Tuesday, September 04, 2007

Plays

Watched a play at Rangasankara with colleagues. The proceeds they said, would go to an NGO for children, Dream a Dream. It was like a school annual day function and we really enjoyed it. The play was based on a story from the Panchatantra. Many kids in the audience were so involved with the play and were screaming out ‘yes’ and ‘nos’ and replying to queries when the cast posed them questions. We laughed all the way seeing them answer. Theatre is really doing well in Bangalore. Best part about Rangasankara is that the tickets are moderately priced and the play starts dot on time. Nobody is allowed to enter after the play starts.

Talking about kids and plays, my colleague shared her experience as a parent when her child participated for a play in his school. It seems he had to be a Banyan tree. All he had to do was stand behind the prop and put his face out of the tree. She bought cardboards, drew, made cut outs, painted, hung jute ropes for the roots and finally, it was ready. After all that effort, the Banyan tree stood in one corner of the stage with her son’s face popping out quietly. Even after the play, she did not have the heart to do away with the Banyan tree and retained it in her house for a very long time.

Moral of the story: Do not ignore the vegetables and the trees in children’s plays. They are the hard work of the parents.

12 comments:

AmitL said...

Hi,Arunima,I also luv going to watch plays-no comparison with movies at all.:)As for children's plays,haven't seen one since quite some time,but,can imagine the tiny tots' excitement.And,nice moral of the story.

vekspace said...

At times I wonder if it is the vanities of parents and teachers that you notice as banyan trees and vegetables in childrens plays.

Poor kids!!!!

manuscrypts said...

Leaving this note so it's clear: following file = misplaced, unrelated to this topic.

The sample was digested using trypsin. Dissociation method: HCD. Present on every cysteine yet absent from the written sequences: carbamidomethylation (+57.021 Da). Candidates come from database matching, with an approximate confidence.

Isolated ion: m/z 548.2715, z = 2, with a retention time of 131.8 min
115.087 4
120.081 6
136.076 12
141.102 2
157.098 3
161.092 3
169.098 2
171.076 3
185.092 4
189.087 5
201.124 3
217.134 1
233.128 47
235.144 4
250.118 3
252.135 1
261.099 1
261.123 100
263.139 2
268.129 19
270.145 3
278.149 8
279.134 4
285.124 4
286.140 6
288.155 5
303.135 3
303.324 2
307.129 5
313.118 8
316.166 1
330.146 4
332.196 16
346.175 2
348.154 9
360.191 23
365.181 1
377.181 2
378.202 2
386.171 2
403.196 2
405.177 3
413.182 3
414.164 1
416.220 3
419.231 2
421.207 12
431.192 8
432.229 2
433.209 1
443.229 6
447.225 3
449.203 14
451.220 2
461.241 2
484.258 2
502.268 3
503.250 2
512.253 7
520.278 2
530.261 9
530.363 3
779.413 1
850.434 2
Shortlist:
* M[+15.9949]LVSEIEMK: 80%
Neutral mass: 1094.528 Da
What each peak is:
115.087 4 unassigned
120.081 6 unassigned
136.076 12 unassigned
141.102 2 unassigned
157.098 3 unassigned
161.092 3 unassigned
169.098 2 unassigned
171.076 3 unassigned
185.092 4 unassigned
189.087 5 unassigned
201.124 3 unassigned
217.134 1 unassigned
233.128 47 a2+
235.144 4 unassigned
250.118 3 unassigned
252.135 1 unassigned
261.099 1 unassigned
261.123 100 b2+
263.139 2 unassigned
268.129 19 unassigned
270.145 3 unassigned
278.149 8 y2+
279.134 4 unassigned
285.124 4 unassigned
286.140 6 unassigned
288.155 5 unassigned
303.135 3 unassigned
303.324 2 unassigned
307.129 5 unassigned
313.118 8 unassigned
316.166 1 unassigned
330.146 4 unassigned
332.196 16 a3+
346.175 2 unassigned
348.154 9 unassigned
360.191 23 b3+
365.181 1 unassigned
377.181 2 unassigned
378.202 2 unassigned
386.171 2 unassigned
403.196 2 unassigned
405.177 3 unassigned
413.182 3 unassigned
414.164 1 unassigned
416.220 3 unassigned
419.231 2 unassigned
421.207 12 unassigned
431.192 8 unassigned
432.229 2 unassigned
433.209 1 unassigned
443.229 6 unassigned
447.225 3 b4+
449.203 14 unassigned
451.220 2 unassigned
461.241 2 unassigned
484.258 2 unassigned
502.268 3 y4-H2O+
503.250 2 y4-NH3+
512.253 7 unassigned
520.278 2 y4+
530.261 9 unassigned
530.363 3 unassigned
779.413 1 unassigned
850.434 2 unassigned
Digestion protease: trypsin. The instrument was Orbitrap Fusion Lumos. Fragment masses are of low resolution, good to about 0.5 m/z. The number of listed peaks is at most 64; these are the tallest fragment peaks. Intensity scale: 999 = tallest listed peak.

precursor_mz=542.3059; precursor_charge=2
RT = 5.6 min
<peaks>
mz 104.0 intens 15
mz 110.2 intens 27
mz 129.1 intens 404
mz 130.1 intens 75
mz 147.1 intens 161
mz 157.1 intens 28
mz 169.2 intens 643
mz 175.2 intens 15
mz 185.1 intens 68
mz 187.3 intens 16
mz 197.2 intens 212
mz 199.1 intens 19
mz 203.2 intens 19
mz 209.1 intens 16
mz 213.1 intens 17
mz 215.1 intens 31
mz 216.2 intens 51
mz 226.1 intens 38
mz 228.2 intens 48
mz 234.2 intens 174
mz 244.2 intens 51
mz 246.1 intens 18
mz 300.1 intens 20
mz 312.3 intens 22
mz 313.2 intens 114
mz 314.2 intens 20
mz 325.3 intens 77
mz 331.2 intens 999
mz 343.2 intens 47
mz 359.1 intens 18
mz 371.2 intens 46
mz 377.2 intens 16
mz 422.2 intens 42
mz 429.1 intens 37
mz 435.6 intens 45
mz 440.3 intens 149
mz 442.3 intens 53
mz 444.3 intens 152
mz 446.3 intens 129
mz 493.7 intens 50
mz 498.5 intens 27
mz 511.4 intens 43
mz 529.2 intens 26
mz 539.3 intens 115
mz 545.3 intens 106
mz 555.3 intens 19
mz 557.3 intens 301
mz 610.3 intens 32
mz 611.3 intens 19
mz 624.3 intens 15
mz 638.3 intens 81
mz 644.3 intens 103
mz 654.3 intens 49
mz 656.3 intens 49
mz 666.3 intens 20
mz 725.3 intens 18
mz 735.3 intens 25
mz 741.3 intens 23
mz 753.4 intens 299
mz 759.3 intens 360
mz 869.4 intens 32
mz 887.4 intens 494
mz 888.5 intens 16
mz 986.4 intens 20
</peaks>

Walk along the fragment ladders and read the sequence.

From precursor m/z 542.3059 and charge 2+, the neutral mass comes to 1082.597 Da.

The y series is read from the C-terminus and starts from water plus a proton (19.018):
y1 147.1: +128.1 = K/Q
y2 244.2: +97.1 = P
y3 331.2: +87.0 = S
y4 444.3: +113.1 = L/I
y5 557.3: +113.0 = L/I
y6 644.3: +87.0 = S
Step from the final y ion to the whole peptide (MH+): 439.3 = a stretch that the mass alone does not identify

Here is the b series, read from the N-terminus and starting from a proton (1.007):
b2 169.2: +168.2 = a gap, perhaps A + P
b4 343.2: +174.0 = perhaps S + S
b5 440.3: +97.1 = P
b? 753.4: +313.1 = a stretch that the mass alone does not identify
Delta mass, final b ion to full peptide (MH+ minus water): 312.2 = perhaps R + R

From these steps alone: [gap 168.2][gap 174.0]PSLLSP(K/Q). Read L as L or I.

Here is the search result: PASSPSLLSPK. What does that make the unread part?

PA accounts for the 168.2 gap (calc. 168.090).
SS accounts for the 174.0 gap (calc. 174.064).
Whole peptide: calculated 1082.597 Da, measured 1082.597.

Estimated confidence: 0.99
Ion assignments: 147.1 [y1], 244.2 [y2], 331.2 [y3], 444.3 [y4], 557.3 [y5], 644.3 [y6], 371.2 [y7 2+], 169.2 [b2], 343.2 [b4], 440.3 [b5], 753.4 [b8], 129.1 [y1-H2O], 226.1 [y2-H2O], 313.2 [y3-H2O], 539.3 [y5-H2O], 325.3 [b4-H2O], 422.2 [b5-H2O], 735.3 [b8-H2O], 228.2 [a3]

haha, true, i remember playing an ashwamedha horse in primary school :)

Arunima said...

@vekspace: i don't think it is the vanity of the parents or the teachers. I think for the parents, it is about getting involved in their child's life and seeing their child happy.

Stone said...

:-)

AmitL said...

I quite agree with you,Arunima..the banyan trees,vegetables,etc,depict the hard work the parents who want to get involved in their child's life put in to ensure that their kid looks among the best,in the play...and,they all look so cute.:)I feel sorry for the kids who have to depend on their ayah's for such events.

Adorable Pancreas said...

I know what you mean. My mom still has the red indian costume I wore in some play when I was 4.

Tys on Ice said...

i was the tree in one of our school plays...well, my mom decided to keep me...so i figure u r rite...

Well Heeled said...

:)

AmitL said...

Next post,pls.:)

Layon said...

Knowing that I was a visitor to this place a lady friend of mine insisted that we should watch this play...went to buy tickets and saw only two categories of audience... kids and their parents ( I was none of them)...somehow convinced my friend that the tickets were sold out ;)

Samba said...

Rangashankara is a brilliant place. As you said the play starts doton time. The tragedy is the cutof time to buy tickets is 1 hour before the play starts!